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Have you ever played a game, even a very good one, and noticed after a while that you are not paying attention to any of its content? After hours of playing, are you clicking blindly through
option windows, watching your on-screen characters moving from point a to point b, not noticing any nuances of animation or experience, and wishing they would hurry up so you could continue your
blind mouse clicking? If you have, then you have experienced a game breaking down into its two constituent parts, the content game and the code game.
Content is more influential in the early stages of a game, in making you want to play. It is the story, the premise, the characterisation, the atmosphere, the style. It is the experience you wish
to have; to be a soldier, a racing driver, an adventurer. The content game is the experiential process that is implied by the game's symbolic, artistic elements; the process of becoming a hero, of
winning a race, of fighting a war. But unlike a film or book, this experience depends on the underlying mechanisms that allow you to manipulate and participate in this experience, it depends on the
underlying rules, the code game.
The code game is what you are playing when a game breaks down as I described earlier. It is what you are playing when you are fighting for high scores, rather than the rescue of a princess, it is
that urge for completion that possesses a gamer to a point where he does not see, does not feel what he is playing. It is the game underneath the graphics; the systems, structures, procedures and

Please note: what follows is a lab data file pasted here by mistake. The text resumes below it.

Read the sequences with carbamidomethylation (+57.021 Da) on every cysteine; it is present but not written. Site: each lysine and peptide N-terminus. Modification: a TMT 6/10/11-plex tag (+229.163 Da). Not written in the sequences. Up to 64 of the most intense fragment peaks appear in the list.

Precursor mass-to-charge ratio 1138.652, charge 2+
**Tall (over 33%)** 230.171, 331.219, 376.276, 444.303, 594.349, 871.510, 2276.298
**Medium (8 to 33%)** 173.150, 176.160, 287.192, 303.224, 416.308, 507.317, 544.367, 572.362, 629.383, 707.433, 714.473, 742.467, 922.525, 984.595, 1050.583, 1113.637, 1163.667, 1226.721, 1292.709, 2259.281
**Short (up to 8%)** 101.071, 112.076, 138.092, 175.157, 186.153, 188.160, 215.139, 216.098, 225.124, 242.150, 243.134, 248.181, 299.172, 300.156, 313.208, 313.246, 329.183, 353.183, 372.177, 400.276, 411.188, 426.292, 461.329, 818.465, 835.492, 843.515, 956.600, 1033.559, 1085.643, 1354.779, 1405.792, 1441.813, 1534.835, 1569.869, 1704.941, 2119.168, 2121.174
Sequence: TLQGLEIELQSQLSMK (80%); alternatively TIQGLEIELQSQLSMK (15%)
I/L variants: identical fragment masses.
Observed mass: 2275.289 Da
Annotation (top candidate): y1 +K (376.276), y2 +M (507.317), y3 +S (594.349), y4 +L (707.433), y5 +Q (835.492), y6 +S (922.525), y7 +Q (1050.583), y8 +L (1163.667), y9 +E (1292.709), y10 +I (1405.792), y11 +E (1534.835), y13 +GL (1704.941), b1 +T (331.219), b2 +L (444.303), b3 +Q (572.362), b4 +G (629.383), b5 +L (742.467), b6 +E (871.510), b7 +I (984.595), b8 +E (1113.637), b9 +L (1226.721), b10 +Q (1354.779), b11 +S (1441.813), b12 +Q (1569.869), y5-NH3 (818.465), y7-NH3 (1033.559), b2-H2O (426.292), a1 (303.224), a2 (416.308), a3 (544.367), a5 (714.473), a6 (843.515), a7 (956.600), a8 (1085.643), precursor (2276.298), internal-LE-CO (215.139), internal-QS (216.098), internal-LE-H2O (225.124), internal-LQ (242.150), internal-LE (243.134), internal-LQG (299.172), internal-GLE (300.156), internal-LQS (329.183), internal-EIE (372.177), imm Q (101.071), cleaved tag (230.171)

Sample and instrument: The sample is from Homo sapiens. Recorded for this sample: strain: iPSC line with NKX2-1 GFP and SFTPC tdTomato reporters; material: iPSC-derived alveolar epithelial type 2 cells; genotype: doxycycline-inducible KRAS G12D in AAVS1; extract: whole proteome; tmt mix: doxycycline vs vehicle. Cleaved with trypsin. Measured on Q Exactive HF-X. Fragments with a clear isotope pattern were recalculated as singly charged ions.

rules that dictate how a game is played and what it is.
The breakdown occurs when the content game does not match the code game, which is the stronger of the two. It occurs because the content game, the graphics, characters and themes can be
interpreted and experienced in many different ways while the code game, being a singular rational system, cannot. The code game defines what game objects can do and what they are, whereas the player
may have any number of feelings and ideas about a particular object. Think of doors in video games that never open despite the player emptying an arsenal into their thin wooden frames; think of all
the non-player characters repeating the same words, the mountains which are really game world boundaries and the distant cities that no racing game has ever allowed you to reach. After a while, when
he starts to understand the game's rules and structures, the gamer gives up his former ideas about an object and sees them only as icons depicting the abstract rules, the code game underneath.
But this apparent failure is very useful. In exploring the underlying code game, it is possible to discern a single system, a single abstract process, shared by many games. A process that is at
the very least, useful for improving and understanding game design.
A Hidden Process
A game can be described at its most fundamental level as a total system; a system of changing variables, the limits and functions of which are set by the designer who can by the nature of logic,
predict every outcome of every change in any variable. [Note: By variable, I do not mean the constructional elements of a programming language i.e. DWORD's, CHAR's etc., but the discrete, changing
elements of a game as they are perceived by the player; the game's objects, options and playing pieces] Here, the designer has the total perspective of a god. At this perspective, there is no
conflict, no excitement, just a system running perfectly. (Well, maybe with a few little bugs..)